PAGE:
April 19, 2013

    Photo: Mario Lopes via Shutterstock

Tourist Held for Pocketing Beach Stones

Claimed as artifacts in Turkey

A Mississippi man collected two fragments of rock from a beach while vacationing with his wife in Turkey. He packed them in his luggage for the trip home on Sunday but didn't make it past the airport security line. He is now being detained in the country and faces up to 12 years in prison for attempting to smuggle historical artifacts. 

Jason Dement says that he and his wife collect rocks or sand from every country they visit, and had no idea these could have been artifacts. A museum conducted an investigation of the stones, one a triangular piece of rough marble and the other a long brick-colored piece, and confirmed that they are artifacts, possibly from the Roman Era, according to a blog Dement has created.

Dement wrote in an update yesterday that while there could still be a monetary fine, it is less likely that he will be imprisoned.


    Photo: Wikipedia

BASE Jumper Flies Through Rock Arch

Reaches 155 mph

Professional wingsuit flyer and BASE jumper Alexander Polli took his stunts to a new level flying through a rock arch at speeds approaching 155 mph wearing only a wingsuit.

In a newly released video chronicling his flight, Polli jumps out of a helicopter, free-falls for around 20 seconds, and then threads his way through a narrow opening in a rock wall.

After sharing the footage on YouTube, Polli tweeted, "I live like this because I am aware I have only 1 life."

The Italian-Norwegian athlete says he hopes his success will inspire people to "climb over their mountains, but also to fly right through them." Polli became the first jumper to successfully strike a wingusit target in November 2012 and has previously flown through a waterfall and over his own mom, as detailed on his YouTube page.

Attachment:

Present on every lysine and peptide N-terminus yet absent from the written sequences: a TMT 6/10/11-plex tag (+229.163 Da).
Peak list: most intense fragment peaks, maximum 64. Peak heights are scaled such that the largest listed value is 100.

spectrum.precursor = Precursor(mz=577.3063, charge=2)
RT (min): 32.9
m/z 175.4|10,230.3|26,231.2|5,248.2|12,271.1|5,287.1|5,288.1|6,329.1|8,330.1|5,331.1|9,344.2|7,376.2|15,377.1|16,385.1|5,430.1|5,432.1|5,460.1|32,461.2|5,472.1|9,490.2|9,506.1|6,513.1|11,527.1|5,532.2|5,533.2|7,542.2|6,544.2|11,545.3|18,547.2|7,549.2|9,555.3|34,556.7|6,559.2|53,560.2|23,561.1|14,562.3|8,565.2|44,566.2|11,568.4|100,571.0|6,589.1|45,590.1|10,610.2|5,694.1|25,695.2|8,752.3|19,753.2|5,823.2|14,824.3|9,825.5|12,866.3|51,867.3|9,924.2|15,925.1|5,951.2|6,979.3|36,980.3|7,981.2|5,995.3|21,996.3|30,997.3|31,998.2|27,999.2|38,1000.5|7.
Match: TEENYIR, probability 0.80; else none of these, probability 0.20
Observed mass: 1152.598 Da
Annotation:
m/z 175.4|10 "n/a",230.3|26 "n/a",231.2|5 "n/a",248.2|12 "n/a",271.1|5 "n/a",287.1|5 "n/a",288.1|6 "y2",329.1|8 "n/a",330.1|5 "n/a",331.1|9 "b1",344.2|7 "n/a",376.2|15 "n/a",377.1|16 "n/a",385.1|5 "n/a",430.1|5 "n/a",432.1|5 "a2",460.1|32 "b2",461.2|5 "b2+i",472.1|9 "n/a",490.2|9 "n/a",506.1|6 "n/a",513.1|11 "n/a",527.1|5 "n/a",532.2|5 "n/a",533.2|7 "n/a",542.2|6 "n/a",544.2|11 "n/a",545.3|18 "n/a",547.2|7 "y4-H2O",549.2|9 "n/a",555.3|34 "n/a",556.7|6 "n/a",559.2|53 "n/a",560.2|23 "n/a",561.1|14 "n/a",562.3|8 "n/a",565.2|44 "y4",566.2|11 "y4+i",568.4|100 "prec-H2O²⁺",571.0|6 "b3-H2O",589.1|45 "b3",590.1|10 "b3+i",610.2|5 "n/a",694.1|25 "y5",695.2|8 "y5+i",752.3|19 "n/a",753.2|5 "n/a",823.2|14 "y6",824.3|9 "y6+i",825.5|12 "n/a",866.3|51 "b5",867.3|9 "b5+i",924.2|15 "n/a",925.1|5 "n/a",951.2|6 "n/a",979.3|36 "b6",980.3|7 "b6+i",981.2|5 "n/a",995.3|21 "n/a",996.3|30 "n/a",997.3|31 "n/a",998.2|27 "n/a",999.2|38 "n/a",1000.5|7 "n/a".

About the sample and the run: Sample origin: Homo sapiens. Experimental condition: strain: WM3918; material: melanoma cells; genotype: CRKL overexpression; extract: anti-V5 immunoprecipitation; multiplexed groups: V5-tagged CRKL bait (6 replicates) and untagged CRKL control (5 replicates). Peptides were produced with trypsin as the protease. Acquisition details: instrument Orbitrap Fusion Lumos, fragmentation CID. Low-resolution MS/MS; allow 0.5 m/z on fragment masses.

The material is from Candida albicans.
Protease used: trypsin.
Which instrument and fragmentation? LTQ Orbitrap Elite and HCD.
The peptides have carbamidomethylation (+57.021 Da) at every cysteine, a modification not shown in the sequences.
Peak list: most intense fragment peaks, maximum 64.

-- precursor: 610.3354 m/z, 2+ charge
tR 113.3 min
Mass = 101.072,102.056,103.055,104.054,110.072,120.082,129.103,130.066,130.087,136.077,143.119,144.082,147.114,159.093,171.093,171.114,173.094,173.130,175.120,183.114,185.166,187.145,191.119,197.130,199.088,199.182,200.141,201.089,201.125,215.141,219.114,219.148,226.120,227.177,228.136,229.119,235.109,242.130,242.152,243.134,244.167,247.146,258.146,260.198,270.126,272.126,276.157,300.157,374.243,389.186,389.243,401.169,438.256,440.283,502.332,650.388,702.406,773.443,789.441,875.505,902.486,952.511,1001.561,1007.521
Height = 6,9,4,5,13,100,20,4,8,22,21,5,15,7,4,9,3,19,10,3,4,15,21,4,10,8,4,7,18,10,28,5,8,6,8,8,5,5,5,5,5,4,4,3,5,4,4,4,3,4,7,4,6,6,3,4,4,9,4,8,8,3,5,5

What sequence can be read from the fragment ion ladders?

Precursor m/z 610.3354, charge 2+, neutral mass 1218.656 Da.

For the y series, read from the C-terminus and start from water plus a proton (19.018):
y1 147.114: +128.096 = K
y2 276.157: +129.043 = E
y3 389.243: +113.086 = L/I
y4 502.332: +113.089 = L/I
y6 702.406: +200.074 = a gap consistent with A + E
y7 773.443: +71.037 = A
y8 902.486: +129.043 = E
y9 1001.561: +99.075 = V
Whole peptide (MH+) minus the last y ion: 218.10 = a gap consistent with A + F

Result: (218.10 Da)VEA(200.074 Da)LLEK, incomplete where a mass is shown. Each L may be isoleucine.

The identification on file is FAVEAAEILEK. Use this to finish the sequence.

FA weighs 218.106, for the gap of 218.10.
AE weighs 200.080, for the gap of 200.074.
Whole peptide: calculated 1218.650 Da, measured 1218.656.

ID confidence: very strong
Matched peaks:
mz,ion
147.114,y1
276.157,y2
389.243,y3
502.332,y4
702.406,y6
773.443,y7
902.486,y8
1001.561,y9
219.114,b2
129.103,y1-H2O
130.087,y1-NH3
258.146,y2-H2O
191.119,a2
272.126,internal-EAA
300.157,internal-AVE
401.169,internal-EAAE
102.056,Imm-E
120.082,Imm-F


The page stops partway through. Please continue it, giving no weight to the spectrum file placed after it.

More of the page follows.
The 27-year-old self-proclaimed "body flight professional" said he got the idea for the stunt while hiking with friends. 


    Photo: Courtesy of Wikimedia Commons

Surfer Rescued After 27 Hours At Sea

Fell overboard on surfing trip

South African surfer Brett Archibald was found by rescue crews on Wednesday after drifting unaided in the ocean for 27 hours. Archibald was travelling on a boat from from Padang, Indonesia, to the Mentawai Islands on a surf trip when he got seasick in the middle of the night and fell overboard. No one realized that he was missing until he failed to show up for breakfast the next morning

A Sydney-owned ship eventually found him, floating on his back 12 miles from the Mentawai Islands. “He said he came close to drowning at least eight times during his 27 hour ordeal and that he had been stung by jelly fish, picked at by fish and seagulls had tried to pluck his eyes out," said rescuer Craig Lambinon.

Archibald remembered little from his ordeal, only that he was feeling seasick in the early hours of the morning, passed out, and woke up at about 3:00 a.m. in the water with the boat miles away. "I don’t think I could have gone much beyond today, by the time night came I might have been cactus,” Archibald said. “I had to get my rhythm, I was treading water for five minutes, then I’d swim again. I saw land five times, but I could never get closer, the current pulled me away every time."


    Photo: eGuide Travel

1 Dead After Climbing Accident in Australia

One person still missing

One person drowned and one is unaccounted for after an accident on a sea cliff near Australia's Noosa National Park. Police received a call at about 2:30 local time on Friday that the pair, a woman and a man, were climbing a 160-foot cliff at Noosa Heads when they slipped and fell into the ocean.

Emergency crews retrieved the woman's drowned body that afternoon but couldn't find the second person. Speaking later that afternoon, Dan King of the AGL Rescue Helicopter Service told the Australian Broadcasting Corporation that it was unclear that there actually was another victim.

"Initially we were told that there was a second person missing, which is why we spent quite a bit of time searching in that Granite Bay area, searching around low level," he said. "We stayed out there as long as we could until we needed to return to base to refuel."